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From Banking and Finance Law Daily, August 18, 2016

Comments pour in for CFPB payday lending proposal

By Colleen M. Svelnis, J.D.

Several groups have submitted comment letters in response to the Consumer Financial Protection Bureau’s payday loan proposal. The proposed rule is intended to end payday loan "debt traps" by requiring lenders to ensure that consumers are able to repay their loans. Most of the letters were supportive of the proposal in general, but named specific areas where the bureau could strengthen the rule. However, two legislative members wrote of issues with the proposed rule beyond such suggestions.

Devastating effects. Representative Alcee Hastings (D-Fla) warned that if the rule is implemented in its current form, "this vital source of credit will be severely curtailed" with potentially devastating effects. He wrote that access to short-term credit is not a luxury but a necessity for some Americans.

He singled out the ability-to-repay requirement, calling it invasive and saying it would add significant costs to the underwriting process. He further noted that good-faith actors in the payday lending industry would not be able to complete this requirement. The letter stated that community banks and credit unions have said that this requirement would make them "abandon the marketplace."

Flawed basis. Shane Martin, state Senator for South Carolina, sent a letter to the CFPB, expressing concern that the proposed rule would preempt his state’s laws that "successfully balance consumer protection with equitable access to credit." He expressed his worry that the CFPB’s proposal’s "one-size-fits-all" approach set requirements that no small operator can meet and would eliminate the small businesses in South Carolina.

Additionally, Martin asserted that the bureau relied on "flawed and incomplete" research like the CFPB’s April 2013 white paper on short-term lending in constructing the proposal.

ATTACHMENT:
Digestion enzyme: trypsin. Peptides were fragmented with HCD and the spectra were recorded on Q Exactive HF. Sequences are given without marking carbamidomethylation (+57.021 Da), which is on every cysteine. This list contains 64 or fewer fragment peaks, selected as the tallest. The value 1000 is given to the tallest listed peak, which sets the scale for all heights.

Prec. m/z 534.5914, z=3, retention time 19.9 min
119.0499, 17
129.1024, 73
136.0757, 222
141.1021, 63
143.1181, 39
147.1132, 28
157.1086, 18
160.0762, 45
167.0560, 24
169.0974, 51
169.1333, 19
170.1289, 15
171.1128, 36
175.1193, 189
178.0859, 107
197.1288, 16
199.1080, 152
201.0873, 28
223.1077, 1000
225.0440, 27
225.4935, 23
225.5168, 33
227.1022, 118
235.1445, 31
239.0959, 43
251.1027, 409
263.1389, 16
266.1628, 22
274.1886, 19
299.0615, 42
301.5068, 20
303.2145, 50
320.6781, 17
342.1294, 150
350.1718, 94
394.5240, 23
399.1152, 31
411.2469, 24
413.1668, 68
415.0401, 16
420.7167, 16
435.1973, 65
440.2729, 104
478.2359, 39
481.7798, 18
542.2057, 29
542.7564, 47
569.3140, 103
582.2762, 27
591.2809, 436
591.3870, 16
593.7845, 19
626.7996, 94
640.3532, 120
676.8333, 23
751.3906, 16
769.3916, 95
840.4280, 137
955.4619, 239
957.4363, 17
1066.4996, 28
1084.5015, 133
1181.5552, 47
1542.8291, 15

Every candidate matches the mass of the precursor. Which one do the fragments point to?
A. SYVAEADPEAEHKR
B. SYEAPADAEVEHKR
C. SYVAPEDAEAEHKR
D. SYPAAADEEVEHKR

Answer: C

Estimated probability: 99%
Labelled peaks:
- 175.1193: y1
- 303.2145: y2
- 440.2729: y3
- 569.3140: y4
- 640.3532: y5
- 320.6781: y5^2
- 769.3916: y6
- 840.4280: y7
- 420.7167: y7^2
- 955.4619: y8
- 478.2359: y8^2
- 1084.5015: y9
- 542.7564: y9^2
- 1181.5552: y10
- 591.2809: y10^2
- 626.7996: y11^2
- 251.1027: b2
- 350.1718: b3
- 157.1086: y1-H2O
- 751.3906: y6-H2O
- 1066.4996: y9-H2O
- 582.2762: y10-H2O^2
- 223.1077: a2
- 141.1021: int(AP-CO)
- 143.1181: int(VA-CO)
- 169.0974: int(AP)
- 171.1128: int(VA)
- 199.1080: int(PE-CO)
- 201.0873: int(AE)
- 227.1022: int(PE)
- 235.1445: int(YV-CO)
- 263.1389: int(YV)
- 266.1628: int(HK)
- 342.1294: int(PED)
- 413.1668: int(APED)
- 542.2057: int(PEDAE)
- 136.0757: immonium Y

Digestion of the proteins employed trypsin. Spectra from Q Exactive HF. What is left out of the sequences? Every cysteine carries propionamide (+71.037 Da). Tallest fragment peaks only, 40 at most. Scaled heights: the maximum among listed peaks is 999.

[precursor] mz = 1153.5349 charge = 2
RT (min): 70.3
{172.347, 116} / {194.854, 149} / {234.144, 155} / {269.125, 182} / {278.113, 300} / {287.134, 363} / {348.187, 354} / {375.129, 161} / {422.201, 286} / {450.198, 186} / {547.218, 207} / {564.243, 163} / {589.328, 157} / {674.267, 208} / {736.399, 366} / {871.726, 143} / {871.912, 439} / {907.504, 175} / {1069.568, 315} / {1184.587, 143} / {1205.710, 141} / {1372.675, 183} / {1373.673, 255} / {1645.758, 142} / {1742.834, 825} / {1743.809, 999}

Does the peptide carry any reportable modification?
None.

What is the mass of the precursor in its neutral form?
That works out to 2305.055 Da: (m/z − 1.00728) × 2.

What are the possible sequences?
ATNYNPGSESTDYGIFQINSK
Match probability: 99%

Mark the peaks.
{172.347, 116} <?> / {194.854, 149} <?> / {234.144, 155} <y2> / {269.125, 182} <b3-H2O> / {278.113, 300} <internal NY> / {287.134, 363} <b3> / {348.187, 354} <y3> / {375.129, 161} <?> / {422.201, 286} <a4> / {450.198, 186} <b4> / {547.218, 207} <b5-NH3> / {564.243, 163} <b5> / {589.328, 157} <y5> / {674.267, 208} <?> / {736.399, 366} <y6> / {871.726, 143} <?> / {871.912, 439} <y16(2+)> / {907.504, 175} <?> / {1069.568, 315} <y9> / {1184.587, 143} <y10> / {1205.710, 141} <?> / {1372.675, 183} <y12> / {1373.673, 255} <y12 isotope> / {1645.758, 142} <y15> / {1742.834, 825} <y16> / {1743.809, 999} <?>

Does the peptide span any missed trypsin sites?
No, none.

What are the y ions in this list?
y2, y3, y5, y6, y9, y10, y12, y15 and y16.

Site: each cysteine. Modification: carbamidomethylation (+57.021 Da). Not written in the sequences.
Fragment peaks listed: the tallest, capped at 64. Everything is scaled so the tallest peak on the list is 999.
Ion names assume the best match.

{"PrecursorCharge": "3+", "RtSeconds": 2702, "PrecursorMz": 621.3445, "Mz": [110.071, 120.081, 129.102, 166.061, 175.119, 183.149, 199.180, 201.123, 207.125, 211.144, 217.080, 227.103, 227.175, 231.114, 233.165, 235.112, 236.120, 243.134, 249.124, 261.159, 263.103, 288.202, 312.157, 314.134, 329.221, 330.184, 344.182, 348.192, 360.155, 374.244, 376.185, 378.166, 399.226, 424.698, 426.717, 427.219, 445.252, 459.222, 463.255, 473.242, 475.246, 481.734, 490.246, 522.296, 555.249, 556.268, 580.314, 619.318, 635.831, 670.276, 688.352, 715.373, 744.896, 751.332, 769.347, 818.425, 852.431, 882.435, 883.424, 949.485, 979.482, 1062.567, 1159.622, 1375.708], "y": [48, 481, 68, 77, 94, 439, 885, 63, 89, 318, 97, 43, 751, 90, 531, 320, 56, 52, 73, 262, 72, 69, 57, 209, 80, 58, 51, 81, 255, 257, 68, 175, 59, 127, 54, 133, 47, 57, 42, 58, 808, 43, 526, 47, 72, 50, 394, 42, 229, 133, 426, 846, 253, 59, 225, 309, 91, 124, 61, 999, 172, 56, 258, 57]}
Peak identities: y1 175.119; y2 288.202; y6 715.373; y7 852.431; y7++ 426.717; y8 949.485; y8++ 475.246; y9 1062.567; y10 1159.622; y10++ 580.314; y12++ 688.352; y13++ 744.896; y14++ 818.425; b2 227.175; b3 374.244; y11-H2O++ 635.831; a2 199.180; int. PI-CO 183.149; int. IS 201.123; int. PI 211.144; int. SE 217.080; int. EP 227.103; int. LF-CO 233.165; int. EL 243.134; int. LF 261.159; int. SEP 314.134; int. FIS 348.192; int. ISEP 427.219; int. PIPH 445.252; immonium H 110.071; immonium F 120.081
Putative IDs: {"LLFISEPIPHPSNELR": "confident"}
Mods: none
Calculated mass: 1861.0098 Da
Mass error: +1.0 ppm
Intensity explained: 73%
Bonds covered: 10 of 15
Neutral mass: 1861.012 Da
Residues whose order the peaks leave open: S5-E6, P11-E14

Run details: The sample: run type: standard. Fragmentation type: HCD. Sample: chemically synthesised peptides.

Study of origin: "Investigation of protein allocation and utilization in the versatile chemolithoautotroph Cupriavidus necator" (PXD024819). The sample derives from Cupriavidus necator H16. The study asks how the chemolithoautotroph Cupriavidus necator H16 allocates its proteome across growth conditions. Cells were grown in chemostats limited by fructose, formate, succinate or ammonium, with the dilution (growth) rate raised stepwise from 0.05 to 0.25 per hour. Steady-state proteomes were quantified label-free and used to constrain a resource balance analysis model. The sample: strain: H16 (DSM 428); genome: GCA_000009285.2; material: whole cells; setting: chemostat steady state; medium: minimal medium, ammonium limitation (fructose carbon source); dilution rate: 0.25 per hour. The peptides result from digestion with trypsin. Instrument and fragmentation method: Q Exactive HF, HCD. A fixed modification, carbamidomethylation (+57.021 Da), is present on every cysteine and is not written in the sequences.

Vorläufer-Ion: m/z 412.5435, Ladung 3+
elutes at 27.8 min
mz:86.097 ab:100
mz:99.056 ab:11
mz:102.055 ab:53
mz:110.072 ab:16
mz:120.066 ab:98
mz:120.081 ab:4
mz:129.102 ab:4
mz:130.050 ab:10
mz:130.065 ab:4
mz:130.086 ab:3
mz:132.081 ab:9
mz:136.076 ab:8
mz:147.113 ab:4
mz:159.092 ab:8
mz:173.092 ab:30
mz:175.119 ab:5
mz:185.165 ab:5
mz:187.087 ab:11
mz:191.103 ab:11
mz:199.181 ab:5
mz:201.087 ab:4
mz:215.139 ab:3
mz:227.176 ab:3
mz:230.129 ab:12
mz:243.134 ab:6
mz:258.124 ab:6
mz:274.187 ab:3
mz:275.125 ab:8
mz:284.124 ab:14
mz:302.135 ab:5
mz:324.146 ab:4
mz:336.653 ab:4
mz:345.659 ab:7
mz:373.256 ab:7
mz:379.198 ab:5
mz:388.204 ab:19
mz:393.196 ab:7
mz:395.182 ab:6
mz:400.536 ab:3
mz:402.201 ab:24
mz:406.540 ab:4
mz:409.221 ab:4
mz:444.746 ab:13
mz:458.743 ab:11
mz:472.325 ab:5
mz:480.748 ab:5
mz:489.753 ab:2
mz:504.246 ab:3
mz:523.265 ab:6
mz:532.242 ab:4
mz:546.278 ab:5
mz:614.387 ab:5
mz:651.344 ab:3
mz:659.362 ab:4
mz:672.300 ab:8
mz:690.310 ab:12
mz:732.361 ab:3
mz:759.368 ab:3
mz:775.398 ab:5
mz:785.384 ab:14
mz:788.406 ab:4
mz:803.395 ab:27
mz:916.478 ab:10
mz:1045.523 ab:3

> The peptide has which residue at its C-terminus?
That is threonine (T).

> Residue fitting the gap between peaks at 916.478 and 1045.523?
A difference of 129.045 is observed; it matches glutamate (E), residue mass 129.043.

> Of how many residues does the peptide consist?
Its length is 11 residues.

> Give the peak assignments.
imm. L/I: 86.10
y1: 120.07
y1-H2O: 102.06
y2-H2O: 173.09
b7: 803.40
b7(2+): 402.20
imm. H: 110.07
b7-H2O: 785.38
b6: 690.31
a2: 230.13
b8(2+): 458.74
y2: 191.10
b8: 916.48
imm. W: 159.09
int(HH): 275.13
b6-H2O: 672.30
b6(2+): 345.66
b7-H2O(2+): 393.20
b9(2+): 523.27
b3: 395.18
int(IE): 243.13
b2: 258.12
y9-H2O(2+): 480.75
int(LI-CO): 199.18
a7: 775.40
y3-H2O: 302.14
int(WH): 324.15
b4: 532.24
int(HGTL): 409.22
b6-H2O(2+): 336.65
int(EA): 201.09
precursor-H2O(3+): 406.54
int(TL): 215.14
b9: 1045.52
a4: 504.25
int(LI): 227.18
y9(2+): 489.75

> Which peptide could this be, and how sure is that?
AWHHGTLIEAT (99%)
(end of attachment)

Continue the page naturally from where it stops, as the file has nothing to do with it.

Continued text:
Product safety standards. Religious Action Center, a coalition of Jewish organizations, stated its strong support of the proposed rule in its comment letter. Their letter also notes support for the "ability-to-repay" principle applied in the proposal. The letter urges the CFPB to create clear product safety standards outlining what fair loans look like, because lenders determine which customers have the ability to repay. Additionally, the coalition asks the CFPB to maintain the 60-day waiting period between loans, stating that with a 30-day period, the proposed rule makes it easier for lenders to trap borrowers.

Close loopholes. The Middleburg Institute, a charitable organization located in Louisiana, has submitted a comment letter, calling the proposed rule a "critical first step" in stopping the harms of unaffordable loans, but also stating that the rule must be strengthened. Middleburg urged the CFPB to close remaining loopholes in the proposal, to ensure that loans are affordable in light of a borrower's income and expenses.

Middleburg first praised the CFPB for taking the "right approach" by requiring lenders to ensure that a loan is affordable without having to re-borrow or default on other expenses. However, the letter states that the current proposal has dangerous loopholes that undermine this standard and that there should be no exceptions from this principle.

Additionally, the letter expressed concern that the bureau should do more to ensure that short-term debt doesn’t become unaffordable long-term debt, saying the proposal "does not go far enough to prevent the flipping of borrowers from one unaffordable loan to the next."

Middleburg includes the following suggestions for the proposed rule:

  • There should be a 60-day cooling off period between short-term loans instead of 30 days.
  • The final rule should ensure that short-term loan indebtedness doesn’t exceed a total of 90 days every 12 months, consistent with FDIC 2005 guidelines for its banks.
  • The bureau should strengthen the protections against repeat refinancing of longer-term loans.
  • Lenders should be required to use an objective measure for projecting a borrower's basic living expenses and avoid over-reliance on back-end measures like default and reborrowing rates.

Proposed rule. The CFPB’s proposed rule would ban repeated debit attempts that add to consumer fees and would include not only payday loans but auto title loans, deposit advance products, and certain high-cost installment and open-end loans (see Banking and Finance Law Daily, June 2, 2016). Comments on the proposed rule are due Sept. 14, 2016.

Companies: Credit Union National Association; Independent Community Bankers of America; The Middleburg Institute; Religious Action Center

MainStory: TopStory CFPB ConsumerCredit InterestUsury Loans Preemption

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